This paper sheds light on the question whether certain journalistic elements pertaining to media logic raise the interest of the audience.
It does so by studying audience preferences for online news headlines in an international news environment with a particular focus on the European Union. It puts forward hypotheses that tap the extent to which news headlines feature characteristics of personalized politics. To test the hypotheses, a novel and pre-registered conjoint survey experiment was conducted with 1,191 German respondents at the height of 2019 European Parliament election campaigns. Alongside headline attributes of subject (degree of personalization) and focus (national/EU-level/other European actors), the research design additionally controlled for the scope (policy, polity, politics) and online source. The findings suggest that news featuring institutions was most preferred, followed by news that either engages with individual politicians in their political function or with political parties. News involving the private persona of politicians was least preferred. Headlines featuring other European actors was less often chosen compared to headlines mentioning EU-level or national actors, although there was no difference among headlines referring to individual politicians in their political function. Likewise, the combination of politics with parties or individual politicians was least preferred compared to other combinations. The results are largely consistent across different considerations in the study design and different kinds of respondents’ characteristics. The findings have important implications for the applicability of media logic in the digital age.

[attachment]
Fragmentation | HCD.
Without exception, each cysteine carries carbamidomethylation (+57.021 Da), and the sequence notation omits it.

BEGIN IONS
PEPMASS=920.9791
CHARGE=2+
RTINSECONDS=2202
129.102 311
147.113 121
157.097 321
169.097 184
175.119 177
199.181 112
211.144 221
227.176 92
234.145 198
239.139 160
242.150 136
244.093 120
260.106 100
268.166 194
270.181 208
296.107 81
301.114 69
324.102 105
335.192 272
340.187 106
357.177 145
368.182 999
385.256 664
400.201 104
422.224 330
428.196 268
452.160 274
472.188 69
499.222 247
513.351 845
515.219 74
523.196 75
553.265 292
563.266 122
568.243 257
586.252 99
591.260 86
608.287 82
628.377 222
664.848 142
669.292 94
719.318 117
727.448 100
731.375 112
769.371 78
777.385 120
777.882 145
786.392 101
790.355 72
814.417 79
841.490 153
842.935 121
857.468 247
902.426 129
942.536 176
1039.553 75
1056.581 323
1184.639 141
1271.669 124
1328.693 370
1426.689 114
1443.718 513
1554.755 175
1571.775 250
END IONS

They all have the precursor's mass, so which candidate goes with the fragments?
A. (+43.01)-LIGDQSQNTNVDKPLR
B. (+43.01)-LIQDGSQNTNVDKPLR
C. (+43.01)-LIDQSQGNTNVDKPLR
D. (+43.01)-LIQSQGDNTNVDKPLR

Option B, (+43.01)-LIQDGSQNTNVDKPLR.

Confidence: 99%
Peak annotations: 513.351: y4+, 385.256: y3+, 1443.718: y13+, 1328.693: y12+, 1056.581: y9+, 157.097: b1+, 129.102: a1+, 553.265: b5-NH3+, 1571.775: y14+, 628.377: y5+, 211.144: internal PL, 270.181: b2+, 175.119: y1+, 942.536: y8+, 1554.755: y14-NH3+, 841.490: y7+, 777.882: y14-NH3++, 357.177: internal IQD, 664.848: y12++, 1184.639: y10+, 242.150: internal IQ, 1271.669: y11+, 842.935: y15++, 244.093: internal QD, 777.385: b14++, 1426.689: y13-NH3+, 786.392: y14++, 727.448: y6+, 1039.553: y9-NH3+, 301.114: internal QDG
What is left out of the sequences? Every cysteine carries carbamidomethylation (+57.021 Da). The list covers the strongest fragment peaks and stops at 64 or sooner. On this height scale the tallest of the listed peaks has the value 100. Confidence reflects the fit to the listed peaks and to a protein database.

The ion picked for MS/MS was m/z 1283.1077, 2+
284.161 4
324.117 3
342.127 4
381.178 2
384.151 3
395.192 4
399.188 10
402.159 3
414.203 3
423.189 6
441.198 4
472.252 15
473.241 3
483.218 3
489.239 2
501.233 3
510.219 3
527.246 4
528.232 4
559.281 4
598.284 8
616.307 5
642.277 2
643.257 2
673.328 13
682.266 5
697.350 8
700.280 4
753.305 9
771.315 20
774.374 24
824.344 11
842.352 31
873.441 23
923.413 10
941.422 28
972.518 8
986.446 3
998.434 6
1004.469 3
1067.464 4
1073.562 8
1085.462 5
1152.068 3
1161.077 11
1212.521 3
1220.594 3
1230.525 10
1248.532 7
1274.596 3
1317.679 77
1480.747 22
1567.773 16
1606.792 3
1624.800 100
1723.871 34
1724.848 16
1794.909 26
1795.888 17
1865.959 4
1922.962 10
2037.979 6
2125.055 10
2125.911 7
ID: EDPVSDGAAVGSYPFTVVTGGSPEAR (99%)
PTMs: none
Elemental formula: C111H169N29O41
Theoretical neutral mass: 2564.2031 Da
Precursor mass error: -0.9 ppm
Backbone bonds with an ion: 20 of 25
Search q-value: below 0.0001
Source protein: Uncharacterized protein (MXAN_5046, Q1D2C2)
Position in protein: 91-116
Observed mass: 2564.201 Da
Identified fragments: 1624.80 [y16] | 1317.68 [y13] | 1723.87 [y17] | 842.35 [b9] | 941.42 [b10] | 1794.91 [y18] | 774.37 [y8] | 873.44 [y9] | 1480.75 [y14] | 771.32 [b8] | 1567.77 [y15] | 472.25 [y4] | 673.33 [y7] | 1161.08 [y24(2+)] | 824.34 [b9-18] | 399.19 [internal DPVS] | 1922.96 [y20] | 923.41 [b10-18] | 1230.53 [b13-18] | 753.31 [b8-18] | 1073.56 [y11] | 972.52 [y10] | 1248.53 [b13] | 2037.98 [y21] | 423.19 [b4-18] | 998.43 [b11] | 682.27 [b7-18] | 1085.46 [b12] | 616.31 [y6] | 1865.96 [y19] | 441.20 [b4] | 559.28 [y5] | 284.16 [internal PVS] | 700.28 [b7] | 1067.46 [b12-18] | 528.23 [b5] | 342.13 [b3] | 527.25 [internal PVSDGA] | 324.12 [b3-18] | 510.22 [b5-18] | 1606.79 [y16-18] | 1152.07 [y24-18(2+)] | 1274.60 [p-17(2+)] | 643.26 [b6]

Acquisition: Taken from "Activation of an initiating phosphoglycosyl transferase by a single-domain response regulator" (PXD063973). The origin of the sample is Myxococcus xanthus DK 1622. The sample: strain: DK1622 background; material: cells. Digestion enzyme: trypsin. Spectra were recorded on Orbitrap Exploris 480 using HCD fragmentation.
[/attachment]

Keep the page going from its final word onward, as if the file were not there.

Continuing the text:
Katjana Gattermann is Assistant Professor at the Amsterdam School of Communication Research (ASCoR), Department of Communication Science, University of Amsterdam. She has previously held positions at the VU University Amsterdam and the University of Cologne. She received her PhD from the LSE European Institute in 2012. Her research interests comprise political communication and journalism, public opinion and political behaviour with a regional focus on the European Union. She is currently leading a VENI research project titled ‘Facing Europe: The personalization of European Union politics in news coverage and its consequences for democracy’, which is funded by the Netherlands Organisation for Scientific Research. She is the Convenor of the ECPR Standing Group ‘Political Communication’, which she co-founded as a Research Network in 2017. Her work has appeared in journals such as the European Journal of Political Research, European Union Politics, the International Journal of Press/Politics, the Journal of European Public Policy, and West European Politics.
Chris Anderson is Professor in Politics and Policy at the European Institute, LSE.